Federal agencies publish draft rule on final surprise billing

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United States: Federal Agencies Publish Interim Rule on Final Surprise Billing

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On July 1, 2021, the US Department of Health and Human Services (“HHS”), Department of Labor, Internal Revenue Service, and Office of Personnel Management released their first draft rule on final surprise billing. As explained in a previous article, the regulations implement new requirements for group health plans, health insurance issuers and providers and health establishments that were imposed by the bipartite No Surprises law, promulgated as part of the of a 2020 appropriation law. The rules, “Surprise billing requirements; Part I, ”prohibit surprise billing or balances for certain health services.

An important aspect of the new surprise billing regulations for group health insurance plan sponsors and health insurance companies is its effect on billing for emergency services, off-grid air ambulance services. and certain off-grid services provided to a network facility. If a plan or policy provides for or covers emergency services, they must Be covered:

  • without any prior authorization;
  • regardless of whether the provider is a network provider or a network emergency facility; and
  • regardless of any other term or condition of the plan or coverage, other than exclusion or coordination of benefits or an authorized membership or waiting period.

The rules also provide that consumer cost-sharing amounts for off-grid emergency services are to be calculated based on an amount determined by a template agreement with all payers, under a law of State specified, or, if none of the preceding conditions apply, the lesser of the amount invoiced or the amount of the eligible payment (generally, the median contractual rate of the plan or the insurer).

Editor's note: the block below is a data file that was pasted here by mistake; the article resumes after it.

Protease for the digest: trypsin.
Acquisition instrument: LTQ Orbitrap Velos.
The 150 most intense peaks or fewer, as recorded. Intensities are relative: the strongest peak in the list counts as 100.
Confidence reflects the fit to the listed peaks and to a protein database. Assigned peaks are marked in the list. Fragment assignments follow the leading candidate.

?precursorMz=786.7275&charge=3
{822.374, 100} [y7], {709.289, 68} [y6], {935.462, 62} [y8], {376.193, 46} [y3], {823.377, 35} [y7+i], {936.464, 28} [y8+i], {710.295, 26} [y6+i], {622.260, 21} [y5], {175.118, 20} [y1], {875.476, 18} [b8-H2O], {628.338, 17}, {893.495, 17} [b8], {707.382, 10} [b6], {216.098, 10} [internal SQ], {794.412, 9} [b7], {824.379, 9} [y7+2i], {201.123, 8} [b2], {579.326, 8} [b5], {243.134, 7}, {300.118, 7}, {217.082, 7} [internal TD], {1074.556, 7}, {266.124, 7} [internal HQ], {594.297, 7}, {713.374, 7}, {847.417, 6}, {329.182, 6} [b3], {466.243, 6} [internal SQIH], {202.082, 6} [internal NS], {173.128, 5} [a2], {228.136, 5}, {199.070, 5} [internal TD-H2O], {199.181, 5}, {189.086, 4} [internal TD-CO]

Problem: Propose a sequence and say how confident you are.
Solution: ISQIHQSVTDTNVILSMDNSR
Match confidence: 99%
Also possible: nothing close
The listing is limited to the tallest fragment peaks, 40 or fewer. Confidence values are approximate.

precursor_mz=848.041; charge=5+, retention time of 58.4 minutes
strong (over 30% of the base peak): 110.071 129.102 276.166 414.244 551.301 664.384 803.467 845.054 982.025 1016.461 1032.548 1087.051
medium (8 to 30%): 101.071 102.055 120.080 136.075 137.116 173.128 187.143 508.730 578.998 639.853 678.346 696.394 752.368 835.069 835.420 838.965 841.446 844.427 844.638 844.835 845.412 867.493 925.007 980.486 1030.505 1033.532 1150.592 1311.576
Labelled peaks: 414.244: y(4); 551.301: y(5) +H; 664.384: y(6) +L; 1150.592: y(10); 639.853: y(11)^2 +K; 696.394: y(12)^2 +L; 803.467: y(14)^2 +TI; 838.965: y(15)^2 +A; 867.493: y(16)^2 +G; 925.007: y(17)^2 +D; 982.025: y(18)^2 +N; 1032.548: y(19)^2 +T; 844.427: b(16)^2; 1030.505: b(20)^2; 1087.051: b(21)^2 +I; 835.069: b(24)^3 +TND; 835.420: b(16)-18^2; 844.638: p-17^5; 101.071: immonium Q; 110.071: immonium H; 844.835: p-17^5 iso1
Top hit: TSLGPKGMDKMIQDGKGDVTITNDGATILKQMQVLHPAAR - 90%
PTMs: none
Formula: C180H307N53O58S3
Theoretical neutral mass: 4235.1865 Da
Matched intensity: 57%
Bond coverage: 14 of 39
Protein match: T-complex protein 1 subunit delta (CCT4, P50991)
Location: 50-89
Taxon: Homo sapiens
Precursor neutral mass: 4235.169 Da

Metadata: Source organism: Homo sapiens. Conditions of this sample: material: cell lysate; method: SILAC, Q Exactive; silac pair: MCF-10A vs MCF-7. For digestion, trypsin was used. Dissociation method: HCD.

Additionally, the Surprise Billing Regulations establish a complaint process for consumers who believe their group health plan, health insurance issuer, or health care provider has violated the balance billing protections of the law. . Regulations allow consumers to file complaints, which can be resolved, for example, by referring the complainant to a federal or state resolution process, by referring the complainant to the state or federal agency with jurisdiction over the matter. enforcement, or launching an investigation for enforcement actions.

The agencies will accept comments on the interim final rule until September 7, 2021. The provisions of the regulations applicable to group health insurance plans and health insurance issuers will come into effect for the years of the plan, policy or contract starting on or after January 1, 2022.

The content of this article is intended to provide a general guide on the subject. Specialist advice should be sought regarding your particular situation.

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